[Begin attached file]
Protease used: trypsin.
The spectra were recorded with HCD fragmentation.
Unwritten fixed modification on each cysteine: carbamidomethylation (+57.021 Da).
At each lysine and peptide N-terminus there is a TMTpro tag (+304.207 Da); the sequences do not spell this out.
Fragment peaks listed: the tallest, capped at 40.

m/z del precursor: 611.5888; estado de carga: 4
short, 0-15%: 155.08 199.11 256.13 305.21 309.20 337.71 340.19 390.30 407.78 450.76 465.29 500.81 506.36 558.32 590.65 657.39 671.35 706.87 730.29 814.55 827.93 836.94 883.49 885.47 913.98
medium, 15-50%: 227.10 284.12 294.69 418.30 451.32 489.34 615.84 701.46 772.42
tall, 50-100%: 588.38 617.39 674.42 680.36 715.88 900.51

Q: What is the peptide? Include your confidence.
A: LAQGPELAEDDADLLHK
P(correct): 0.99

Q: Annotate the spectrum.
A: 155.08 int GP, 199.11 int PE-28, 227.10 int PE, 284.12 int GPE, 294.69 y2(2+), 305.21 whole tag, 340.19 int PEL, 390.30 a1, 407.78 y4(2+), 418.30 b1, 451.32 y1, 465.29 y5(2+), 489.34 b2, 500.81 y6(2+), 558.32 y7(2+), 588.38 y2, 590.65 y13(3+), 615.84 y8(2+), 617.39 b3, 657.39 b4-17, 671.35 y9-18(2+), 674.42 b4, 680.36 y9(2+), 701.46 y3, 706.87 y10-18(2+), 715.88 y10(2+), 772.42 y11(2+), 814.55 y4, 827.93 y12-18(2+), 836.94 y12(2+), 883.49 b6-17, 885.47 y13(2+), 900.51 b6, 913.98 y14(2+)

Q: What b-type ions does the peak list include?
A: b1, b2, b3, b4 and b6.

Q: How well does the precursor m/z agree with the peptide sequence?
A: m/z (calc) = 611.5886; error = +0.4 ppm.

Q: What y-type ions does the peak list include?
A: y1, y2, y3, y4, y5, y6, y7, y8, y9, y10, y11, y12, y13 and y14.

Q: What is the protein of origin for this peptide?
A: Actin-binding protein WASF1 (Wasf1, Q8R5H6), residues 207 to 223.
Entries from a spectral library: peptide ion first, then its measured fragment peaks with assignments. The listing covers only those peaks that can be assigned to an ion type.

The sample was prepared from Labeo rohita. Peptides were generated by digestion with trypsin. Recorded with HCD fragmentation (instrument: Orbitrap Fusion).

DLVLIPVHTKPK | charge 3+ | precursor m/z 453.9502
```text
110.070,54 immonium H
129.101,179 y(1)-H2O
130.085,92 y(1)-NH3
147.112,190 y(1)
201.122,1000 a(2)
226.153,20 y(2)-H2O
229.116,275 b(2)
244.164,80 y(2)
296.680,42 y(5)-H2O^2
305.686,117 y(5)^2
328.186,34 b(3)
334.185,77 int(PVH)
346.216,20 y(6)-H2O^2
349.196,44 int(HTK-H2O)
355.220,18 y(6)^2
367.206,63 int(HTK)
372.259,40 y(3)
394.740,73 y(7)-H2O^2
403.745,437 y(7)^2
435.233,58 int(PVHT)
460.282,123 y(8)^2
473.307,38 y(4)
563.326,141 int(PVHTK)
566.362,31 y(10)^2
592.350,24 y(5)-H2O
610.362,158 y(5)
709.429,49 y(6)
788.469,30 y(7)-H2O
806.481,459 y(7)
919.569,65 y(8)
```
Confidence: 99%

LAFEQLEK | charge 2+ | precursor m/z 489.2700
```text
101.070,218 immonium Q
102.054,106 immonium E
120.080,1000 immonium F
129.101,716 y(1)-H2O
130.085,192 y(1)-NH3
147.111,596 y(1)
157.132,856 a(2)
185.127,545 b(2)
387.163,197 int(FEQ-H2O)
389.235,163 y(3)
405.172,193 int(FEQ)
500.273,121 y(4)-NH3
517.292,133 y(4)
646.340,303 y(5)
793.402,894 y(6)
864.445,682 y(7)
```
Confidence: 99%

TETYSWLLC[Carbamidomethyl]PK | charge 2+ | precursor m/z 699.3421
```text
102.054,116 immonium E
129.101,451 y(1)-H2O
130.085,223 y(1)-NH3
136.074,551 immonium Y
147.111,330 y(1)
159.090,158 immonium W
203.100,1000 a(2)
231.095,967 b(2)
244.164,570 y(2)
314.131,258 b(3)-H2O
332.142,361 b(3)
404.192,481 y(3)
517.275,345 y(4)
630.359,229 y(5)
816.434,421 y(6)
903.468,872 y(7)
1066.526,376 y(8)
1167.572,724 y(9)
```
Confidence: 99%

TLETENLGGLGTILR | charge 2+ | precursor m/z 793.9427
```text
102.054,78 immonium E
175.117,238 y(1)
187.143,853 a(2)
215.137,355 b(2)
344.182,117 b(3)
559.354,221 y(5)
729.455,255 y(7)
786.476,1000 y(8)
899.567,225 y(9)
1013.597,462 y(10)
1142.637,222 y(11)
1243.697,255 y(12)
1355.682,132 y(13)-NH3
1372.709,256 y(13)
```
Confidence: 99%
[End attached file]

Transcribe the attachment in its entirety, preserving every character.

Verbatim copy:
Protease used: trypsin.
The spectra were recorded with HCD fragmentation.
Unwritten fixed modification on each cysteine: carbamidomethylation (+57.021 Da).
At each lysine and peptide N-terminus there is a TMTpro tag (+304.207 Da); the sequences do not spell this out.
Fragment peaks listed: the tallest, capped at 40.

m/z del precursor: 611.5888; estado de carga: 4
short, 0-15%: 155.08 199.11 256.13 305.21 309.20 337.71 340.19 390.30 407.78 450.76 465.29 500.81 506.36 558.32 590.65 657.39 671.35 706.87 730.29 814.55 827.93 836.94 883.49 885.47 913.98
medium, 15-50%: 227.10 284.12 294.69 418.30 451.32 489.34 615.84 701.46 772.42
tall, 50-100%: 588.38 617.39 674.42 680.36 715.88 900.51

Q: What is the peptide? Include your confidence.
A: LAQGPELAEDDADLLHK
P(correct): 0.99

Q: Annotate the spectrum.
A: 155.08 int GP, 199.11 int PE-28, 227.10 int PE, 284.12 int GPE, 294.69 y2(2+), 305.21 whole tag, 340.19 int PEL, 390.30 a1, 407.78 y4(2+), 418.30 b1, 451.32 y1, 465.29 y5(2+), 489.34 b2, 500.81 y6(2+), 558.32 y7(2+), 588.38 y2, 590.65 y13(3+), 615.84 y8(2+), 617.39 b3, 657.39 b4-17, 671.35 y9-18(2+), 674.42 b4, 680.36 y9(2+), 701.46 y3, 706.87 y10-18(2+), 715.88 y10(2+), 772.42 y11(2+), 814.55 y4, 827.93 y12-18(2+), 836.94 y12(2+), 883.49 b6-17, 885.47 y13(2+), 900.51 b6, 913.98 y14(2+)

Q: What b-type ions does the peak list include?
A: b1, b2, b3, b4 and b6.

Q: How well does the precursor m/z agree with the peptide sequence?
A: m/z (calc) = 611.5886; error = +0.4 ppm.

Q: What y-type ions does the peak list include?
A: y1, y2, y3, y4, y5, y6, y7, y8, y9, y10, y11, y12, y13 and y14.

Q: What is the protein of origin for this peptide?
A: Actin-binding protein WASF1 (Wasf1, Q8R5H6), residues 207 to 223.
Entries from a spectral library: peptide ion first, then its measured fragment peaks with assignments. The listing covers only those peaks that can be assigned to an ion type.

The sample was prepared from Labeo rohita. Peptides were generated by digestion with trypsin. Recorded with HCD fragmentation (instrument: Orbitrap Fusion).

DLVLIPVHTKPK | charge 3+ | precursor m/z 453.9502
```text
110.070,54 immonium H
129.101,179 y(1)-H2O
130.085,92 y(1)-NH3
147.112,190 y(1)
201.122,1000 a(2)
226.153,20 y(2)-H2O
229.116,275 b(2)
244.164,80 y(2)
296.680,42 y(5)-H2O^2
305.686,117 y(5)^2
328.186,34 b(3)
334.185,77 int(PVH)
346.216,20 y(6)-H2O^2
349.196,44 int(HTK-H2O)
355.220,18 y(6)^2
367.206,63 int(HTK)
372.259,40 y(3)
394.740,73 y(7)-H2O^2
403.745,437 y(7)^2
435.233,58 int(PVHT)
460.282,123 y(8)^2
473.307,38 y(4)
563.326,141 int(PVHTK)
566.362,31 y(10)^2
592.350,24 y(5)-H2O
610.362,158 y(5)
709.429,49 y(6)
788.469,30 y(7)-H2O
806.481,459 y(7)
919.569,65 y(8)
```
Confidence: 99%

LAFEQLEK | charge 2+ | precursor m/z 489.2700
```text
101.070,218 immonium Q
102.054,106 immonium E
120.080,1000 immonium F
129.101,716 y(1)-H2O
130.085,192 y(1)-NH3
147.111,596 y(1)
157.132,856 a(2)
185.127,545 b(2)
387.163,197 int(FEQ-H2O)
389.235,163 y(3)
405.172,193 int(FEQ)
500.273,121 y(4)-NH3
517.292,133 y(4)
646.340,303 y(5)
793.402,894 y(6)
864.445,682 y(7)
```
Confidence: 99%

TETYSWLLC[Carbamidomethyl]PK | charge 2+ | precursor m/z 699.3421
```text
102.054,116 immonium E
129.101,451 y(1)-H2O
130.085,223 y(1)-NH3
136.074,551 immonium Y
147.111,330 y(1)
159.090,158 immonium W
203.100,1000 a(2)
231.095,967 b(2)
244.164,570 y(2)
314.131,258 b(3)-H2O
332.142,361 b(3)
404.192,481 y(3)
517.275,345 y(4)
630.359,229 y(5)
816.434,421 y(6)
903.468,872 y(7)
1066.526,376 y(8)
1167.572,724 y(9)
```
Confidence: 99%

TLETENLGGLGTILR | charge 2+ | precursor m/z 793.9427
```text
102.054,78 immonium E
175.117,238 y(1)
187.143,853 a(2)
215.137,355 b(2)
344.182,117 b(3)
559.354,221 y(5)
729.455,255 y(7)
786.476,1000 y(8)
899.567,225 y(9)
1013.597,462 y(10)
1142.637,222 y(11)
1243.697,255 y(12)
1355.682,132 y(13)-NH3
1372.709,256 y(13)
```
Confidence: 99%